Myths,legends and facts


In his comment on Audre’s post yesterday Pontiac said this, ” I find a simple comfort about them. There’s no complexity about them and even the conflict and politics is elementary – you have it, I want it! For the most part, though, the characters are just hardworking, close to the land and want to build something, whether it be their farm or family”.

I suspect for many of us that’s true, but for the best of the westerns, well Pilgrim, they go a lot deeper. Jessica explained it this way:

“This is the West, sir, when the legend becomes fact, print the legend.” One of my favourite quotations from any film, and it is what the newpaper editor, Scott, says to Jimmy Stewart’s character, Ransom Stoddard at the end of The Man who shot Liberty Vallance. Even for the great John Ford, that’s some line. Stoddard, a Washington grandee, former Ambassador to the UK and likely Presidential nominee, has come back to the town of Shinbone for the funeral of a local rancher, a nobody called Tom Doniphon, and the local press want to know why: Jimmy Stewart’s character tells them a story which is not just about how the West was won, but how it became civilized.

The story began quarter of a century before, when what is now the State was a Territory – with men who wanted it to stay that way. The young Stoddard is held up by a notorious outlaw, Liberty Valance, and pistol-whipped. Doniphon, a tough local rancher, takes him back to town and sets him up with the family who run the local canteen – his love interest, Hallie helps the wounded lawyer recover, and he helps out at the canteen – eventually falling foul of Vallance – played by Lee Marvin at his brilliant best. In a scene packed with tension, Doniphon tells Valance to pick up the food that’s been spilled by him tripping ‘Ranse’ Stoddard up: it looks like there will be a shoot out – but Vallance backs away – Doniphon’s that sort of a guy.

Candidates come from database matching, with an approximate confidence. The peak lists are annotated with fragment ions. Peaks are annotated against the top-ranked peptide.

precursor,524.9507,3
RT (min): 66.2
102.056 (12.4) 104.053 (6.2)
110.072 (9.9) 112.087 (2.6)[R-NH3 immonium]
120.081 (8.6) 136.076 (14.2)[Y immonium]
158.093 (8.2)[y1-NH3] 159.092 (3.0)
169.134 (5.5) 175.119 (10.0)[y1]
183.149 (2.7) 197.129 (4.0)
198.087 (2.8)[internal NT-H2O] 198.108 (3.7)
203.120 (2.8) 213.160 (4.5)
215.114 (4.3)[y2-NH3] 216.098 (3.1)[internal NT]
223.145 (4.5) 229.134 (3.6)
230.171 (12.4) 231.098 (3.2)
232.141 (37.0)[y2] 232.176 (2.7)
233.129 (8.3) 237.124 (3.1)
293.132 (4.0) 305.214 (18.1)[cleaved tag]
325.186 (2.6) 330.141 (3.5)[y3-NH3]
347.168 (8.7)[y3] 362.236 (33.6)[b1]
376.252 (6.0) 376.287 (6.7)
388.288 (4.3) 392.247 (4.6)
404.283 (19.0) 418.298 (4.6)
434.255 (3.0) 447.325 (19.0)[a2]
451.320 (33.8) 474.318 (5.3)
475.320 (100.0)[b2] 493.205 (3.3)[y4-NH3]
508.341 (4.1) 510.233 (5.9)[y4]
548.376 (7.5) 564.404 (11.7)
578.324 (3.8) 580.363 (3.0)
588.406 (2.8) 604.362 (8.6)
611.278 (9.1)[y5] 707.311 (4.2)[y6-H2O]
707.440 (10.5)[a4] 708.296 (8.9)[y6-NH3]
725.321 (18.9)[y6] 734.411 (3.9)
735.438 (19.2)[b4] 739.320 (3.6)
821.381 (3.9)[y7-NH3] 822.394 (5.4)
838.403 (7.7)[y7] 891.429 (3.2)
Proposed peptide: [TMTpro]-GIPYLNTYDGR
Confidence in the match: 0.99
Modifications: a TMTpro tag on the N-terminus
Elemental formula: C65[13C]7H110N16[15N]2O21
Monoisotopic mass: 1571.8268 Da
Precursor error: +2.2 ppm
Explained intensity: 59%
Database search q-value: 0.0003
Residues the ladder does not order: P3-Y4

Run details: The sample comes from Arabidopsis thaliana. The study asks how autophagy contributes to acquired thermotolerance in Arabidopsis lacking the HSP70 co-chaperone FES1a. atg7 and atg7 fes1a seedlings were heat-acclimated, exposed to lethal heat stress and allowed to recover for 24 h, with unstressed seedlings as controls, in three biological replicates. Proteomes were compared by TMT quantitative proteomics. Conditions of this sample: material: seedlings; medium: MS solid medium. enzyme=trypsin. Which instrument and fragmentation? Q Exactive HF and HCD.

So, we have there the old West, men are men and all that. It;s rough and tough, and if you haven’t got a gun – or don’t know how to use it – you’re not going to get far – or even live long. But Stoddard is the new order’s forerunner. He believes in the law, sets up an office in Shinbone and works with the local editor as the Territory moves towards statehood.

Doniphon tries to help Stoddard adapt to the ways of the West, but an attempt to teach him how to use a gun is a failure. But Valance and his type are not to be stopped by the law. They beat up the editor and burn down the newspaper offices, and Valance challenges Stoddard to fight him. The first two shots see ‘Ranse’ injured, and he drops his gun – Valance, wanting to rub it in tells him to pick it up – sure the next shot will be right between the eyes – but to everyone’s surprise, the next shot kills Valance. Hallie runs to help the wounded Ranse. Doniphon, who actually fired the shot, sees that he has, in saving Stoddard, lost Hallie – he goes back home, drinks himself into a rage and burns his house down – being saved by his faithful retainer.